Warmduscher – ‘At The Hotspot’ review: Fat White Family offshot stays deliciously grotty

The freewheeling spirit may occasionally give way to a less exciting middle ground, but the upstarts show no signs of settling down on album four

Fuck it all, motherfucker / I’m going straight to The Hot Spot!”, a grizzled-souding Clams Baker yelps over the bass-heavy disco groove of ‘Wild Flowers’. The Warmduscher frontman is putting on his best Bukowski halfway through the band’s fourth album, reeling through a list of everything that eating away at him: smartphone machines, the cheap cologne on his neck, brown envelopes sliding under the door – even a little stupid dog with a furry collar.

Arriving in 2014 as an offshoot of Fat White Family, the London-based bunch have offered some brilliant moments across their three albums to date. At times, listening to 2019’s breakthrough ‘Tainted Lunch‘ felt like stumbling into one of Keith Haring’s legendary genre-mashing NYC parties, such was its blend of soul and hip-hop with a sinister post-punk edge. They even managed to employ Iggy Pop’s iconic growling monotone on the vibrant single ‘Rules Of The Game’.

The band pull you into this grotty space once again on their latest full-length ‘At The Hotspot’. Produced by Hot Chip’s Joe Goddard and Al Doyle, the album centres around a vague neon-lit utopia referenced in the title. But what exactly is this Hotel California-style place? They offer a few clues over the funk-indebted jam of opener ‘Live At The Hotspot’, as the hazy protagonist moves around the club, offering a rambling commentary on other dicey regulars: “You might find love at the hotspot / You might find pain, you might find joy…”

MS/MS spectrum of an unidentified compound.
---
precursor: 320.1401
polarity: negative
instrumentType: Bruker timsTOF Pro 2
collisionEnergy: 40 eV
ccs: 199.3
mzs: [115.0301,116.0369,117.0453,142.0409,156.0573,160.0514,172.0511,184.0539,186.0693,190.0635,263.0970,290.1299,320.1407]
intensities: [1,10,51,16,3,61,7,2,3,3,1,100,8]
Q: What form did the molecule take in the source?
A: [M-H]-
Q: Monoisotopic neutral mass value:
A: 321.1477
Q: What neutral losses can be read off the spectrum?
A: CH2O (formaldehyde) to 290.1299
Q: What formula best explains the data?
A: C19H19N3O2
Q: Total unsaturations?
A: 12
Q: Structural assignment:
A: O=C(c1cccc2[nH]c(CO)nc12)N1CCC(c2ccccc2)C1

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The album thrives best when it sucks you into this seedy Americana, notably on the single ‘Fatso’, as Baker casually adopts an absentminded croon behind a Gary Numan-like synth line: “No time for puddin’ / Don’t pay the bill, man / Just tip er’ twice before you leave.” Elsewhere the thumping glitchy bass of ‘Twitchen’ In The Kitchin’ is a playful highlight with cheered chants and dialogue that could be pulled from Grand Theft Auto: “Hey buddy – drag this asshole off the beach.”

The freewheeling spirit does occasionally give way to a less exciting middle ground: ‘Eight Minute Machines’ comes as a blast of scuzzy guitar-driven punk we’ve heard a lot of in recent years, where the six-minute closer ‘Greasin’ Up Jesus’ is built around a drum machine doesn’t go anywhere in particular. For the most part, though, this is clearly the sound of a band ready to party once more, making for another carnival of different sounds and offbeat ideas.

Details

Release date: April 1

Record label: Bella Union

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